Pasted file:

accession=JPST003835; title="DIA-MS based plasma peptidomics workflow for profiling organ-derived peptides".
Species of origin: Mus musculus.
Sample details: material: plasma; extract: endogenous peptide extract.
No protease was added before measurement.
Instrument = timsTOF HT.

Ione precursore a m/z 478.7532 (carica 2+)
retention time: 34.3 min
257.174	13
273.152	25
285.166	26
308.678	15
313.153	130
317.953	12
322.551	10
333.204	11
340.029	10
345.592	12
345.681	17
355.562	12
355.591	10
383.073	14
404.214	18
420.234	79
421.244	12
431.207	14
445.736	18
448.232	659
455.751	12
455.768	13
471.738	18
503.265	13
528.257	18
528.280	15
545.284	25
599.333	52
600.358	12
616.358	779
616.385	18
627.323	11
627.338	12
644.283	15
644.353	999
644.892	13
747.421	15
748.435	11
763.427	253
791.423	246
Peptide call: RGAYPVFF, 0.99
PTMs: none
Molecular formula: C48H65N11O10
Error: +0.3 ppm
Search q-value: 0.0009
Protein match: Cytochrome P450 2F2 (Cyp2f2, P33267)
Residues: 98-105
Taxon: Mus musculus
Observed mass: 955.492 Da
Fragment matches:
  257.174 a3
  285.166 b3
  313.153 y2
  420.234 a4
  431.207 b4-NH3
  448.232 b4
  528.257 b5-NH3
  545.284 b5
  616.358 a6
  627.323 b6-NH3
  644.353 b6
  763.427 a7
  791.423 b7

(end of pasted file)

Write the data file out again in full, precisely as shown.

accession=JPST003835; title="DIA-MS based plasma peptidomics workflow for profiling organ-derived peptides".
Species of origin: Mus musculus.
Sample details: material: plasma; extract: endogenous peptide extract.
No protease was added before measurement.
Instrument = timsTOF HT.

Ione precursore a m/z 478.7532 (carica 2+)
retention time: 34.3 min
257.174	13
273.152	25
285.166	26
308.678	15
313.153	130
317.953	12
322.551	10
333.204	11
340.029	10
345.592	12
345.681	17
355.562	12
355.591	10
383.073	14
404.214	18
420.234	79
421.244	12
431.207	14
445.736	18
448.232	659
455.751	12
455.768	13
471.738	18
503.265	13
528.257	18
528.280	15
545.284	25
599.333	52
600.358	12
616.358	779
616.385	18
627.323	11
627.338	12
644.283	15
644.353	999
644.892	13
747.421	15
748.435	11
763.427	253
791.423	246
Peptide call: RGAYPVFF, 0.99
PTMs: none
Molecular formula: C48H65N11O10
Error: +0.3 ppm
Search q-value: 0.0009
Protein match: Cytochrome P450 2F2 (Cyp2f2, P33267)
Residues: 98-105
Taxon: Mus musculus
Observed mass: 955.492 Da
Fragment matches:
  257.174 a3
  285.166 b3
  313.153 y2
  420.234 a4
  431.207 b4-NH3
  448.232 b4
  528.257 b5-NH3
  545.284 b5
  616.358 a6
  627.323 b6-NH3
  644.353 b6
  763.427 a7
  791.423 b7